I don't think it's a bug.
|----- Indicates that the match field is intended to match a single record, such as an auto-entered value
Get(UUID) is officially not an auto enter value controlled by the field settings, it is rather a field that that can hold
more than one value, like a value list. Usually a text field, which should be used for uuid anyway.
The field is populated by an auto enter calculation, therefore not an auto entered value.
I never look at those line ends much anyway. You shouldn't look at filemaker graph as an ER diagram.
The various symbols for the Relationship Graph are listed in the Help. "Working with the relationships graph" - "Other relationships graph elements".
|--- = Indicates that the join cannot be made. For example, a match field is missing or is an unindexed field (such as an unstored calculated field or a global field), or the table closest to the indicator is missing or unavailable
Since you used an auto-enter serial in the first instance, FileMaker knows it will be unique. Get ( UUID ) is simply an auto-enter calculation. Obviously, UUID implies that it will be unique, but FileMaker doesn't know that, so it guesses duplicates are allowed.
Validate the field unique and you'll see the symbol change.
To add to this, It's a many to many because UUIDs are stored as text. In FileMaker, relating two text fields will always result in the many to many line being displayed, since there is no auto-increment text type in the field definitions (only auto-increment serial in the number type).
A text field can store many things, like numbers, unique UUIDs or return delimited value lists. All can be used in valid relationships, but like Mike mentions above, FIleMaker doesn't know it's unique.
Same thing goes for 1:1 relationships. It will always show as 1:many since the child table foreign key is not defined as unique.
thank you for the deep explanation and to recap I'm safe using get uuid for primary keys. Is there any benefits using serial numbers vs uuid?
cross compatibility with other systems that aren’t expecting UUIDs as keys. For instance most MySQL databases are still running primary keys as incremental serials.
Flip side being the annoyances associated with serial IDs, mostly with importing between copies (such as when upgrading a solution). So it's situational. Our SQL Server apps, for example, use UUIDs, so we tend that direction.
Thanks once again, It's my fist time using UUID as PK, just want to make sure i'm heading in the right direction.
While in theory there's nothing wrong with using UUID as PK, there are lots of practical reasons not to do it. Here are some:
- In a columnar report it will take too much space. Even on a normal layout.
- You can't search for a range, like PartNo 1500...1999
- When a client calls for details regarding an invoice, having to answer "0104B9AF-570E-45F3-B74B-6B84BC56B29B" to the question "what is your client number" or "what is the invoice number" is prone to errors and unpleasant
- In our specific case, we're sending invoices via XML files to the insurances; the XML schema allows only 35 chars for an unique identifier which we build by putting together patient ID and invoice ID and we couldn't do that with 2 36-char long IDs.
When one side of a relationship has a | and the other a< it means the bar side is a global field. One value for all records in the table/occurrence. When both sides have >< it means you have a standard text or numeric field. These include standard serial numbers (text or numeric ) and UUIDs. By the way a uuid can be in either a text or numeric field, it is a hexidecal number.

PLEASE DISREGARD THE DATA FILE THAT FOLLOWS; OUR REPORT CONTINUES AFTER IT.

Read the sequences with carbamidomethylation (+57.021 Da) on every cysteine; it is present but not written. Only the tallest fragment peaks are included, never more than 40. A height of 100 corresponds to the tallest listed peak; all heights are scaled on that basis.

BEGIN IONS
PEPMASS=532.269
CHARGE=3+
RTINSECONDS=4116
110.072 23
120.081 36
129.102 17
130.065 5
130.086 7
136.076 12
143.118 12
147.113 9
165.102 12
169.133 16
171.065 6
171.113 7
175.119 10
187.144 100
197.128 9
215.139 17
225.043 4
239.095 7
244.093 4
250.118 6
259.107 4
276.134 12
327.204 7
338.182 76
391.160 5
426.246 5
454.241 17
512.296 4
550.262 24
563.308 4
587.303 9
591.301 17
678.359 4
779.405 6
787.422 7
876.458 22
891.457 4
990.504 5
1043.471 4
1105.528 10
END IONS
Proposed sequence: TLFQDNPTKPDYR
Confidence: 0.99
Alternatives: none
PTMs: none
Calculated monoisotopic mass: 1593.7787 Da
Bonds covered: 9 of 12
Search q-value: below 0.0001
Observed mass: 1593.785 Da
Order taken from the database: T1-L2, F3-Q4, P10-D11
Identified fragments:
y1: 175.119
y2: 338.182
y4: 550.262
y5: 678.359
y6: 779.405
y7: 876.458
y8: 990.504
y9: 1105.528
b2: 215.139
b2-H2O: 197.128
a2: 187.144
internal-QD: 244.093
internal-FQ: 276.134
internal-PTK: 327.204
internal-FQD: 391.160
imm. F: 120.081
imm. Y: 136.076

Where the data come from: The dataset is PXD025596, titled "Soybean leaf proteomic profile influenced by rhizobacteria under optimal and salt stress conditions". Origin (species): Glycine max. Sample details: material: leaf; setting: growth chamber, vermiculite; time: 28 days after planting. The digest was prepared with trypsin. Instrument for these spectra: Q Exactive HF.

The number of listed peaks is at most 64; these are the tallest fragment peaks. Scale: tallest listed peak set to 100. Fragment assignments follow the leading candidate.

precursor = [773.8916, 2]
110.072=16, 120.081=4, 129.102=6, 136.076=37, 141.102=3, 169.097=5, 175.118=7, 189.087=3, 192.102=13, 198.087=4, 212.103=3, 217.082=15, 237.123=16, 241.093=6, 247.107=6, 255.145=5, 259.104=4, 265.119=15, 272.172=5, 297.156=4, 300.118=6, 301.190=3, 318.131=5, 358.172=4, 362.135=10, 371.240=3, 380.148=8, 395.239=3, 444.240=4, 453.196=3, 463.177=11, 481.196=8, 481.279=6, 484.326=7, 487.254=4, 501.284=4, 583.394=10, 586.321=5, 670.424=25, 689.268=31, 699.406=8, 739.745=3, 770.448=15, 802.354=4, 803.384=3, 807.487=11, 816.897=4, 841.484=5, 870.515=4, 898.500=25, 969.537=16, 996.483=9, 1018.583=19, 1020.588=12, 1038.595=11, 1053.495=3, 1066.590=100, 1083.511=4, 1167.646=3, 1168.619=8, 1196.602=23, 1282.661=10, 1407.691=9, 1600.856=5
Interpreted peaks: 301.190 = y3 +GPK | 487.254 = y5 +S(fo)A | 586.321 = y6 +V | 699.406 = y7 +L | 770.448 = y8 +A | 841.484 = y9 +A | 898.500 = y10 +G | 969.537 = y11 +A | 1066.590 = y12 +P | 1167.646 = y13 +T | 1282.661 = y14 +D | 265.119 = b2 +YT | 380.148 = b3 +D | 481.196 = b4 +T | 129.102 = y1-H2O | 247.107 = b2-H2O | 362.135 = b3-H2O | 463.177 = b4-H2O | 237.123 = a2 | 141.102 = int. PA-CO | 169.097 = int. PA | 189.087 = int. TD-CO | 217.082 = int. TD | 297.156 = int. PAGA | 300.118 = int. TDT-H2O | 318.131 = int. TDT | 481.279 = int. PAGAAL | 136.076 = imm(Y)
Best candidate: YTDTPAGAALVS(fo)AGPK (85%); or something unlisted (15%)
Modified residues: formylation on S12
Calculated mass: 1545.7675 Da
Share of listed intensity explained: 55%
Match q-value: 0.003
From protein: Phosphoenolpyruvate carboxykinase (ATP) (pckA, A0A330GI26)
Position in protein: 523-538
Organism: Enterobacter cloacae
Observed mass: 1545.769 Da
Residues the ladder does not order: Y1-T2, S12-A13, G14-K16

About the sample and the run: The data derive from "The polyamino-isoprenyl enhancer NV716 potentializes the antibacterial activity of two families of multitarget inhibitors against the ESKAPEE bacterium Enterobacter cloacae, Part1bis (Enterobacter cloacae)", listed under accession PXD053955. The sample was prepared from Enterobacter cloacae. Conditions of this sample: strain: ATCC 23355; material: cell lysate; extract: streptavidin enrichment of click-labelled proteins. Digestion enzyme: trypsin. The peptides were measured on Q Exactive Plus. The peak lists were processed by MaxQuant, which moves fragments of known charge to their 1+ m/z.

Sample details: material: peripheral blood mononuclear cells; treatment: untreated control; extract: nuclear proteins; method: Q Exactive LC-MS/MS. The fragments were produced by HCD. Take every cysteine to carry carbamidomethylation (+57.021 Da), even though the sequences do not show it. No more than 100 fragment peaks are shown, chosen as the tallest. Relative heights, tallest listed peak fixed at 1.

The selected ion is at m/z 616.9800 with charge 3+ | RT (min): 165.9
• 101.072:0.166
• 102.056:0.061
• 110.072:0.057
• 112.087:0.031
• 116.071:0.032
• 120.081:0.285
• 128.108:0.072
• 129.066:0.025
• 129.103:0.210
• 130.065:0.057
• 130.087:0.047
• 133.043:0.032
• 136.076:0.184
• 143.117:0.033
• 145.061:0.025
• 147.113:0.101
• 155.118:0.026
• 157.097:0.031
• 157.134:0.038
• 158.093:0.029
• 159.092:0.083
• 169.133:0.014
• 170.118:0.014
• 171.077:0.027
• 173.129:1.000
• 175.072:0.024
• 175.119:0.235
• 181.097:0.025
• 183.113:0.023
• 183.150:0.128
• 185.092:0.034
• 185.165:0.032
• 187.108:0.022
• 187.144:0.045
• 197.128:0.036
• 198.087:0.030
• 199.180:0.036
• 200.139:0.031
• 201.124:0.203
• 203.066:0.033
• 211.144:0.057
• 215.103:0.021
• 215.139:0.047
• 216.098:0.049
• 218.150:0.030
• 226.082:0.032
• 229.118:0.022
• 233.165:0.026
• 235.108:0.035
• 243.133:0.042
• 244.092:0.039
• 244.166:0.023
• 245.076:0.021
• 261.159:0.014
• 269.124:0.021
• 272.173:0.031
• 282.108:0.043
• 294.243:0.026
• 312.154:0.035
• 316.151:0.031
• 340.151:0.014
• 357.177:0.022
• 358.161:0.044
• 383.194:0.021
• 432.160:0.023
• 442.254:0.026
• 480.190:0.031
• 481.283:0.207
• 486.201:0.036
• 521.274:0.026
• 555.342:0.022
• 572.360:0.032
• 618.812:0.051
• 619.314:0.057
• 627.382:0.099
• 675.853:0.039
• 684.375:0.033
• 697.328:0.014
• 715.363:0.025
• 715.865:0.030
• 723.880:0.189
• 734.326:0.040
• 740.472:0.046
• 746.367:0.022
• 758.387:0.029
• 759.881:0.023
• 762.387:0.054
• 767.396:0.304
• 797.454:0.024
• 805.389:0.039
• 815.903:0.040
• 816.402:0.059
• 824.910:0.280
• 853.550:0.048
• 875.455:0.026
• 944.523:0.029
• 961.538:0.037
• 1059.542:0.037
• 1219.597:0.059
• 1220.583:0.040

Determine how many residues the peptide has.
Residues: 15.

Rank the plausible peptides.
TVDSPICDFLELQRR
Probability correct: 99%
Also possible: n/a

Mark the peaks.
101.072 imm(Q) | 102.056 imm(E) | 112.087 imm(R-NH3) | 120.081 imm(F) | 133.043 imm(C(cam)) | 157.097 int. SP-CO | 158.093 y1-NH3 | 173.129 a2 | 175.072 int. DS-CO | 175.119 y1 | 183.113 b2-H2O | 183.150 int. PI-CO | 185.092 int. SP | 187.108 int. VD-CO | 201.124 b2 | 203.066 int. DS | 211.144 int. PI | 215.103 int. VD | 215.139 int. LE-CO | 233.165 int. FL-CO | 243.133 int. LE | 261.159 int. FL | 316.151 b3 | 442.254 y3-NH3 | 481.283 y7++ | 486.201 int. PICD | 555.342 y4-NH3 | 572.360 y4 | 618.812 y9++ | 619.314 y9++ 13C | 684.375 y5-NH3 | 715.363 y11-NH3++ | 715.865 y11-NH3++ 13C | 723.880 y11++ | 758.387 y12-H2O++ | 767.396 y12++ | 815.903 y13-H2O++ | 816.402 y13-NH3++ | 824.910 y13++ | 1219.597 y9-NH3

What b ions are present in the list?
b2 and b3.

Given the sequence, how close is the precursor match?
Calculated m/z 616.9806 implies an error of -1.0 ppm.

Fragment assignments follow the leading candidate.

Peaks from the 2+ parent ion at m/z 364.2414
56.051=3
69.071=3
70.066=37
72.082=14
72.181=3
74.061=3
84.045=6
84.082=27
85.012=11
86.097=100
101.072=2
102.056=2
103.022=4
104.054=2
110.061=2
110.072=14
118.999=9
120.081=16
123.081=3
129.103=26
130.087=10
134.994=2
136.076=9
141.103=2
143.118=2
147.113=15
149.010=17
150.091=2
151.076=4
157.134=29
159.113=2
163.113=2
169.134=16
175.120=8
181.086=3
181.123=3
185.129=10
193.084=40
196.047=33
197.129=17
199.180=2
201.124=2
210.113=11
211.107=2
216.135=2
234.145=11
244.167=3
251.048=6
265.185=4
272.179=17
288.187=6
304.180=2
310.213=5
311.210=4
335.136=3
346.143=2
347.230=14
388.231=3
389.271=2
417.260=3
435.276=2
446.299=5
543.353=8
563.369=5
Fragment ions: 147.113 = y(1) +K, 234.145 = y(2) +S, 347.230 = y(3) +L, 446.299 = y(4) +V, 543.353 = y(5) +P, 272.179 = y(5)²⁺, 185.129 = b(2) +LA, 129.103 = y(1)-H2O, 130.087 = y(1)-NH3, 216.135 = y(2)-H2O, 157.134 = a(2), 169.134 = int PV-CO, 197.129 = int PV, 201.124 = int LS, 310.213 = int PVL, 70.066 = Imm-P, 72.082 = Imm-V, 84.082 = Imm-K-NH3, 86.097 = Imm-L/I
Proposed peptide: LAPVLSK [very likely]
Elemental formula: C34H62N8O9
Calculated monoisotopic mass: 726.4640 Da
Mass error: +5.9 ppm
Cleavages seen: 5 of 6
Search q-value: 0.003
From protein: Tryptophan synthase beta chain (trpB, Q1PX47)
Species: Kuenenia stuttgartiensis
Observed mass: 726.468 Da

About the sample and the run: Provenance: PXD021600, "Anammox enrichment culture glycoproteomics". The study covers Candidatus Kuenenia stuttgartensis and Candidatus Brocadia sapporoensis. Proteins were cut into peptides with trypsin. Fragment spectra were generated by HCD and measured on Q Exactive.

These days I use UUIDs for all primary keys. However I will add a standard serial number/display ID when the user has to see it. This field is not used in relationships but can be used for display and searches.
You do have the same serial number issues when importing data. After all it is a serial number field.
You shouldn’t be worrying about most of this. Standard relational theory stipulates that a key field (a) carries no meaning, and (b) is not exposed to the user. So:
- No exposing it on reports
- No searching for it by range (because it contains no meaning, and shouldn’t be exposed to the user anyway)
- …Same thing.
The only one of these that therefore should be a concern is the last one (having to do with XML). In that case, you could use an MD5 hash instead. As Bruce mentions, if you need an invoice number or client number or the like, then use a separate field.
thanks once again on the right path for sure.
30 years ago I used to have professors, and they were delighted listening to that kind of theory. Was useful to pass exams.
30 years later, I got clients.
Summa summarum, if we get a project for the NSA I will obfuscate the PK's, if it comes from Joe's garage who wants to handle his clients, repairs and parts, I'll gladly use the PK's as identifiers, too. Let's be realistic.
Standard relational theory stipulates that a key field (a) carries no meaning, and (b) is not exposed to the user.
To pick nits, standard relational theory stipulates no such thing. A primary key only needs to be (1) unique and (2) immutable. It can carry meaning, be exposed to the user, even be a combination of multiple fields. In practice, making relational keys meaningless and inaccessible to end users avoids temptations to violate 1 & 2, but they are not themselves the rules. There are even situations where it's a good idea to making meaningful and user-visible keys that still comply with the actual rules.
That said, in this case, I agree that keeping separate primary key fields and user-visible IDs separate is the appropriate way to go. It's important to maintain an independent linking between entities in your schema when integrating with other systems to avoid confusion and enable troubleshooting.